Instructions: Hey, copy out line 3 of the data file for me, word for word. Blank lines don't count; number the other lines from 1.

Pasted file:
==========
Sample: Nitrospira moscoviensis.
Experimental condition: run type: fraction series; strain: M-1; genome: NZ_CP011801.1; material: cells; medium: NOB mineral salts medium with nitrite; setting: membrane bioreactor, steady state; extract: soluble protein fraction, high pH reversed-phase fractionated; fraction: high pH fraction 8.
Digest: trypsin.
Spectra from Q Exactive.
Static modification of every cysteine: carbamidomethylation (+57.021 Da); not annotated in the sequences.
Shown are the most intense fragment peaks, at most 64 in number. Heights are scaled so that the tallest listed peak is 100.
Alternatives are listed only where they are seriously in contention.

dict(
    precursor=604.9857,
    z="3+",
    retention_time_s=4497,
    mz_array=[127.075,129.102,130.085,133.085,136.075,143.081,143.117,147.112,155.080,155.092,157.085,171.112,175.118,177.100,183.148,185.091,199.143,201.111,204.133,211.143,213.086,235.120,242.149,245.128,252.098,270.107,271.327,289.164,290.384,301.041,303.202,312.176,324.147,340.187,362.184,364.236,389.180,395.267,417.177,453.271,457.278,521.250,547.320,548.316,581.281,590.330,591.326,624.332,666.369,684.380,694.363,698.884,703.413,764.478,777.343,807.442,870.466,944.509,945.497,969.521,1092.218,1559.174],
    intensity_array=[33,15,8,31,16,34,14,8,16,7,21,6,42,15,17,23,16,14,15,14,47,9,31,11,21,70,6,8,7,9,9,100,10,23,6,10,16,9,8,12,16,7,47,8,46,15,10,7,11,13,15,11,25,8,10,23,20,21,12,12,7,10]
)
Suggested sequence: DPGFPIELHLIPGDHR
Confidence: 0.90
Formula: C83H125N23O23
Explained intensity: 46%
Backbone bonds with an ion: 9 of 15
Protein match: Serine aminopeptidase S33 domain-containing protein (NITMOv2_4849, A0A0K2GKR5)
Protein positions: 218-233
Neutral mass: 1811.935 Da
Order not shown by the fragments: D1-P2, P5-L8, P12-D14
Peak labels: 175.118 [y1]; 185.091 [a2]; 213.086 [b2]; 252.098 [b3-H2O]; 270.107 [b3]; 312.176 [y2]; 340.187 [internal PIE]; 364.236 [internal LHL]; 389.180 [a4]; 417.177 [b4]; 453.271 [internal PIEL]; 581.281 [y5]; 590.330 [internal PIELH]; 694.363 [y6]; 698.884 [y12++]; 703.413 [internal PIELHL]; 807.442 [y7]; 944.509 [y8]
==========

Digest: trypsin.